• How will you manage logistics and associated costs?  Will you be forced to halt certain stages of the project (e.g. construction), on account of supply chain disruption, lockdowns and stay-home orders? 
  • How will you keep regulators, lenders, investors, contractors, employees and other stakeholders informed on the effect COVID-19 has had on the project and any mitigation plans you have put in place?  With the situation being fluid, constant communication with stakeholders is extremely important.

What should affected parties do?

  • identify provisions which are likely to be breached as a result of the Covid-19 outbreak;
  • assess possible relief under the contract terms and or the law;
  • consider the granting of waivers;
  • notify their counterparties of any potential or actual breaches;
  • re-negotiate contractual terms to avoid terminations; and
  • create mitigation plans.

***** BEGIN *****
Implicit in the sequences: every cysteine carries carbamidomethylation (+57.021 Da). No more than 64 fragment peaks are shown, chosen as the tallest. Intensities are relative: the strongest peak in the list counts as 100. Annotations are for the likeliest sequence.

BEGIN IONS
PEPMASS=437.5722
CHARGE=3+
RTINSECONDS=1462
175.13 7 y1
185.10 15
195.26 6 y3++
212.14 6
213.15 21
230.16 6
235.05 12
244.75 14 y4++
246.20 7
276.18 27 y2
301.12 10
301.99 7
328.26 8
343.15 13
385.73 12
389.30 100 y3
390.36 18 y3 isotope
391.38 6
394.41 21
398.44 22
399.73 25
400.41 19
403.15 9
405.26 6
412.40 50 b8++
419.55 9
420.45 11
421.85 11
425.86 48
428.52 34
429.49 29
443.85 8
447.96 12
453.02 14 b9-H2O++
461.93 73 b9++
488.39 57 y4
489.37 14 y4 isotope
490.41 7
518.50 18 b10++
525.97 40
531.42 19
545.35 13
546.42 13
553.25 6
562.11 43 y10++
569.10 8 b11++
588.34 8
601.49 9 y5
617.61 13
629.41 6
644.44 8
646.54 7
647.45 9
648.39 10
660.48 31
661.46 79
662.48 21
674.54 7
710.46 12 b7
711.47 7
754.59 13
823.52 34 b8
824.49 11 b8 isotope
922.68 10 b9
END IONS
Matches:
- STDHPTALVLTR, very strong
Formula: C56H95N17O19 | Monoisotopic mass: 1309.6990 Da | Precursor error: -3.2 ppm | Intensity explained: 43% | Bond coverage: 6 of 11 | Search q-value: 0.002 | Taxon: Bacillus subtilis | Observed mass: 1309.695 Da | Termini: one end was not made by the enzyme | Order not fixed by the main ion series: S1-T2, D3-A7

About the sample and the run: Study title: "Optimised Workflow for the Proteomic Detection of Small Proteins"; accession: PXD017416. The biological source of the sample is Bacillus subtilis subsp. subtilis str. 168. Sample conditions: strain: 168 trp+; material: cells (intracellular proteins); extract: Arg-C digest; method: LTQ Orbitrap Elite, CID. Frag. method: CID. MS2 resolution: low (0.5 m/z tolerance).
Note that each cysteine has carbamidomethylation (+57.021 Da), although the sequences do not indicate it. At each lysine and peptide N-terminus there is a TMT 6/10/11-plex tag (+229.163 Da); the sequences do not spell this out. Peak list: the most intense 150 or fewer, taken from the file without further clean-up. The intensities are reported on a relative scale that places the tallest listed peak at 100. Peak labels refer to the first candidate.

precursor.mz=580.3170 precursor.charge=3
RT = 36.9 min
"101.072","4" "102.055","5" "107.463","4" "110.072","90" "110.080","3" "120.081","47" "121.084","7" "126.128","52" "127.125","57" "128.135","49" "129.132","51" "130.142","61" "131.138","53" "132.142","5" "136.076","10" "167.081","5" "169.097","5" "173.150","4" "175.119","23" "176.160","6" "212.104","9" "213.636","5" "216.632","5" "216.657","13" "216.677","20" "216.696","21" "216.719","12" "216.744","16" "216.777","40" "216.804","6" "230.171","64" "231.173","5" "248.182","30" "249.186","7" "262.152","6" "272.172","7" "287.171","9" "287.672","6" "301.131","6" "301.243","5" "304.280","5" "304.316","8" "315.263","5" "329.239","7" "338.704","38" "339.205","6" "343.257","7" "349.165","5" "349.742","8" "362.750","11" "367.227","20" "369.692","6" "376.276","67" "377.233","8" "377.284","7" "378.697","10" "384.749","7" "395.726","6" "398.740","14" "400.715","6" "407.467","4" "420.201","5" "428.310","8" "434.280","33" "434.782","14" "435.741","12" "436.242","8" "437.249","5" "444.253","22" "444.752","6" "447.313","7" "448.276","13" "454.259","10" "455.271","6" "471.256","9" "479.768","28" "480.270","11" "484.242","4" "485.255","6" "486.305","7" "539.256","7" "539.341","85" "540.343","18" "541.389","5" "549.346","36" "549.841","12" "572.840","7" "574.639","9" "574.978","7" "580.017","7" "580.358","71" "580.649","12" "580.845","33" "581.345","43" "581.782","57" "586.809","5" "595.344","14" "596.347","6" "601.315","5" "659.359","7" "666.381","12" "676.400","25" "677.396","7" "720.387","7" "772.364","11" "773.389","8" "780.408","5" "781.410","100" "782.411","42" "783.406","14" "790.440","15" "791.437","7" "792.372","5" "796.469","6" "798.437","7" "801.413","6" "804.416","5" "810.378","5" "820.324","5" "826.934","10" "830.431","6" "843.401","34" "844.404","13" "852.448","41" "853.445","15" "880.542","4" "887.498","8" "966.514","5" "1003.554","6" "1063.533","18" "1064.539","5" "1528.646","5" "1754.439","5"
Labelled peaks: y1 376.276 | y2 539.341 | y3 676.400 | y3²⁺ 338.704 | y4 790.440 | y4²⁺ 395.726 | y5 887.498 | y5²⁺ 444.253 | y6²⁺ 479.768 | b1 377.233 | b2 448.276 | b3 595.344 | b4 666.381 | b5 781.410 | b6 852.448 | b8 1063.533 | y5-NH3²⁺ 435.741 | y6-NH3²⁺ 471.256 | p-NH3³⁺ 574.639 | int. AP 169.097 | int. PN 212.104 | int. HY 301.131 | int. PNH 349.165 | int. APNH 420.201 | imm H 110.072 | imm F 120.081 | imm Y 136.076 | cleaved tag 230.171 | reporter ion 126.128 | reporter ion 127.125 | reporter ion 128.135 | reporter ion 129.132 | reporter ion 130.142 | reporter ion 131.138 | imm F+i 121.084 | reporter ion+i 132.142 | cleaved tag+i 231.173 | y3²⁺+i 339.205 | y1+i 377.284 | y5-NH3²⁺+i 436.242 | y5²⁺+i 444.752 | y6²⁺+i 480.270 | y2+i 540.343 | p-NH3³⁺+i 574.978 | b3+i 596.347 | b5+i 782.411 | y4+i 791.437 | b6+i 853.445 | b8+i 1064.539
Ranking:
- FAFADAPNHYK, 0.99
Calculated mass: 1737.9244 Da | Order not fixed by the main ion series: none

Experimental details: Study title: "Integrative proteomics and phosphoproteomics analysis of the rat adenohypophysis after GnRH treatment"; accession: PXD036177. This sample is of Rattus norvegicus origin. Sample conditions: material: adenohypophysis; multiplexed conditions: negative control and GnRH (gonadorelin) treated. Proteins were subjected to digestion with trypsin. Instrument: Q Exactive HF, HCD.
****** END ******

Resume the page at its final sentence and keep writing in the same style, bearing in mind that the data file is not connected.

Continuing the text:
It is prudent for parties to infrastructure agreements to seek expert advice regarding breaches or defaults of the contractual terms and how they may legally resolve any disputes arising from such breach or default. 

Given that the situation is fluid and rapidly evolving, parties should keep abreast of all developments affecting their projects.

Article by Waringa Njonjo and Monica Engola

Waringa is Partner, MMAN Advocates and also heads its Commercial, Construction, Energy and Infrastructure practice groups while Monica is a full-time Legal Consultant at MMAN Advocates.

 

 

 





1st Floor, Wing B, Capitol Hill Square, Off Chyulu Road, Upper Hill, Nairobi, Kenya.
P.O. Box 8418 Nairobi 00200 / T: +254-20-2737572/5/8 +254-20-2596994 / M: +254 718 268 683

Dropping Zone: No 62, Revlon Plaza

mman@mman.co.ke